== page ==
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The Myth of Al Qaeda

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By Michael Hirsh

Newsweek

June 28, 2006 - The capture of Ibn Al-Shaykhal-Libi was said to be one of the first big breakthroughs in the war against Al Qaeda. It was also the start of the post-9/11 mythologizing of the terror group. According to the official history of the Bush administration, al-Libi (a nom de guerre meaning "the Libyan") was the most senior Al Qaeda leader captured during the war in Afghanistan after running a training camp there for Osama bin Laden. Al-Libi was sent on to Egypt, where under interrogation he was said to have given up crucial information linking Saddam Hussein to the training of Al Qaeda operatives in chemical and biological warfare. His story was later used publicly by Secretary of State Colin Powell to justify the war in Iraq to the world.

The reality, as we have learned since—far too late, of course, to avert the war in Iraq—is that al-Libi made up that story of Iraq connections, probably because he was tortured by the Egyptians (or possibly Libyan intelligence officers who worked with them). But there's even more to this strange tale that hasn't been revealed. According to Numan bin-Uthman, a former fellow jihadi of al-Libi's who has left the movement and is based in London, al-Libi was never a member of Al Qaeda at all. Moreover, Uthman says, he's "90 percent sure" that al-Libi, who he says is dying of tuberculosis, has been released by the United States to Libya. (A CIA spokesman said he could not comment.) According to Uthman, al-Libi was a small-time member of a broader movement of jihadists who—inspired by Abdullah Azzam, a Palestinian killed during the CIA-backed mujahedin fight against the 1979-1989 Soviet occupation of Afghanistan—came to fight the Soviets in the 1980s and later, trained, to redirect jihad back to their home regimes. The so-called Khaldin camp that al-Libi helped run dated from this movement. "I know him personally. He's not a member of Al Qaeda," Uthman, an anti-Kaddafi political activist who is considered credible by other Libyan exiles, told NEWSWEEK by phone from London.

It seems very likely that the Khaldin camp hosted Al Qaeda figures to whom al-Libi was linked but perhaps in the loose way that Uthman describes. (Others who trained at Khaldin, like Abdurahman Khadr, a 20-year-old Canadian released from Guantánamo in 2003, have given testimony backing up Uthman's description of the camp.) Certainly al-Libi is looking less and less like the fearsome "bin Laden lieutenant" he was made out to be. And we find this sort of debunking has occurred with many Al Qaeda "lieutenants" whose gauzy reputations are reduced to pill-sized smallness once the culprits themselves fall into our hands.

Another one of these key figures was said to be Abu Zubaydah, who was captured in Pakistan in March 2002. As NEWSWEEK first reported in “The Debate Over Torture” more than 18 months ago, the CIA's difficult interrogation of Abu Zubaydah, who was resisting standard questioning methods, set in motion a long train of Justice Department and White House legal memos justifying harsh treatment of terror suspects. This legal discussion ultimately contributed to the tougher interrogation standards applied at Abu Ghraib and Guantánamo Bay. Was all this effort at extracting information worth the blight to America's honor and reputation? Probably not when it comes to Abu Zubaydah. As former Wall Street Journal reporter Ron Suskind writes in his new book, "The One Percent Doctrine," the person whom George W. Bush characterized as a "top operative plotting and planning death and destruction on the United States" was discovered to be more of a low-level messenger man, and a slightly daft one as well. "It was like calling someone who runs a company's in-house travel department the COO," one CIA official said, according to Suskind.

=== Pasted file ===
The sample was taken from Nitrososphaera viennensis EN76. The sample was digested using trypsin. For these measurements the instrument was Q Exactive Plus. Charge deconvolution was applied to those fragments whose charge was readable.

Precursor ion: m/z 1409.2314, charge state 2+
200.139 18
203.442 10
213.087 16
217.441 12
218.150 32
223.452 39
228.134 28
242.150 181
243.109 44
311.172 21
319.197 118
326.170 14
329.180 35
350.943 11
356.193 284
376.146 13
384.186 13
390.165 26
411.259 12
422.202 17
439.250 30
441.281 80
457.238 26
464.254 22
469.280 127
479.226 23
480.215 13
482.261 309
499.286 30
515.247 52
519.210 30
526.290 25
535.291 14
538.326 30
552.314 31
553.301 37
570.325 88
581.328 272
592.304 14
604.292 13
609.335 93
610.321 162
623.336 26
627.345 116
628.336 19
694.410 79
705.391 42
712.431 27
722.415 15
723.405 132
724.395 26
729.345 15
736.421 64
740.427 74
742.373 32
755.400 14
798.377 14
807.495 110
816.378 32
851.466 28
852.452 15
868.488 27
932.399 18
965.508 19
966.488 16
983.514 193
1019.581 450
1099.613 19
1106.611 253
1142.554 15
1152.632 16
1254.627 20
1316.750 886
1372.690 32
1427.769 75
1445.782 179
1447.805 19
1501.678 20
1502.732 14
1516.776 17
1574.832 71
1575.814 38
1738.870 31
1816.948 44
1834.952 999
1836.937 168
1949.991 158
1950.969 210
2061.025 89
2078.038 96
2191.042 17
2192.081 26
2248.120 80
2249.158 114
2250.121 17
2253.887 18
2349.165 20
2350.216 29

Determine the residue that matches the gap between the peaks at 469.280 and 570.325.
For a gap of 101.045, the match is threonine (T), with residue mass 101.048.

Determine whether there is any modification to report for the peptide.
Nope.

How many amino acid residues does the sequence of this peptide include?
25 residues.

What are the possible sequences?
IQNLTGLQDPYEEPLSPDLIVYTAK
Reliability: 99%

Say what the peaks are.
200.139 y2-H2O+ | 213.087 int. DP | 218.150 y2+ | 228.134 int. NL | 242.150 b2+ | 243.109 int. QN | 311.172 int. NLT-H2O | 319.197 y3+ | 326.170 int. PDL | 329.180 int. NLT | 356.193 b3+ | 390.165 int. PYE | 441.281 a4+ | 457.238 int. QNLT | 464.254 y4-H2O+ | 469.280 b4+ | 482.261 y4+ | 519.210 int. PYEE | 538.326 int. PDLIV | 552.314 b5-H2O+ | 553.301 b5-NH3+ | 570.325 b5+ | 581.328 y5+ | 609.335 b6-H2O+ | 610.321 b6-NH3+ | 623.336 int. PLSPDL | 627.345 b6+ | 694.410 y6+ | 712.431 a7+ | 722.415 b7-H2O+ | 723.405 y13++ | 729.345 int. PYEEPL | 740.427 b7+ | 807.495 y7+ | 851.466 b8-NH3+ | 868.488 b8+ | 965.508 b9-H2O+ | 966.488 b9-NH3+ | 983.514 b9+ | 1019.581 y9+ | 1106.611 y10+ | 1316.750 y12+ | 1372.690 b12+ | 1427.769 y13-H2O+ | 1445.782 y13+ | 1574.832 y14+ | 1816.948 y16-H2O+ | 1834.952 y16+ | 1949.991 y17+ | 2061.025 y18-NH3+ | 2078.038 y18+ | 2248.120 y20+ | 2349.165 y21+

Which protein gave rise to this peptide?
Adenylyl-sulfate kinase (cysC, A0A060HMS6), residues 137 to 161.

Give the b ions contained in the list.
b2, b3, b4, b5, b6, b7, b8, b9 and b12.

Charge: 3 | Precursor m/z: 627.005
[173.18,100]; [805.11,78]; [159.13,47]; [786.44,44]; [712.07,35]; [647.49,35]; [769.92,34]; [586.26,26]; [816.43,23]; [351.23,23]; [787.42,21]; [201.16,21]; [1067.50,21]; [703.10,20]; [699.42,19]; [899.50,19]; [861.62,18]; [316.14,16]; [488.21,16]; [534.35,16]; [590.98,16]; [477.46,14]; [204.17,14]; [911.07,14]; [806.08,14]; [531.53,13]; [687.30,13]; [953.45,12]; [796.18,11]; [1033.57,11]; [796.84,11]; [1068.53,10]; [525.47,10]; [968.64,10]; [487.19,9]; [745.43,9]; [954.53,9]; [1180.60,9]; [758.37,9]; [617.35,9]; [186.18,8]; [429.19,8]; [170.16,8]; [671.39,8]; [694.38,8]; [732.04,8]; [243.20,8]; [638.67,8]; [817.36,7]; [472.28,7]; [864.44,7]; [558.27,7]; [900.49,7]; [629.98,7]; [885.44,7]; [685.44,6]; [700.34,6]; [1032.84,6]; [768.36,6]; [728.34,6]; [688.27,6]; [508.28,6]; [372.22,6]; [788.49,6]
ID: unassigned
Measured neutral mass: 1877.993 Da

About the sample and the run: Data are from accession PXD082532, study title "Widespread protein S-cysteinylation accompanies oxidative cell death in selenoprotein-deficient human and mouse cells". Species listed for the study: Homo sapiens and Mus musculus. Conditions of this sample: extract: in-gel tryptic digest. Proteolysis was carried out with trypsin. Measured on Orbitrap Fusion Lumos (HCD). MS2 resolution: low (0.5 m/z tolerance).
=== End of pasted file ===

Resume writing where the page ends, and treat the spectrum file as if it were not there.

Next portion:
Some U.S. officials are disputing Suskind's account. But it is true that the more we learn about Al Qaeda, the more we have to conclude that the group contained a lot more Abu Zubaydah types than it did Muhammad Attas. In contrast to the truly terrifying Atta, the lead 9/11 hijacker, and 9/11 master strategist Khalid Sheikh Mohammed—both of whom took terrorism to new levels of competence—most Al Qaeda operatives look more like life's losers, the kind who in a Western culture would join street gangs or become a petty criminals but who in the jihadi world could lose themselves in a "great cause," making some sense of their pinched, useless lives. Like Richard Reid, who tried to set his shoelace on fire. Or Ahmed Ressam, who bolted in a panic from his car at the U.S. border during an alleged mission to bomb the L.A. airport. Or Iyman Faris, who comically believed he could bring down the Brooklyn Bridge with a blowtorch. Or the crazed Zacarias Moussaoui, who was disowned even by bin Laden. Then you've got the hapless Lackawanna Six, and, more recently, the Toronto 17, who were thinking about pulling off an Oklahoma City-style attack with ammonium nitrate—or perhaps just beheading the prime minister—but hadn't quite gotten around to it.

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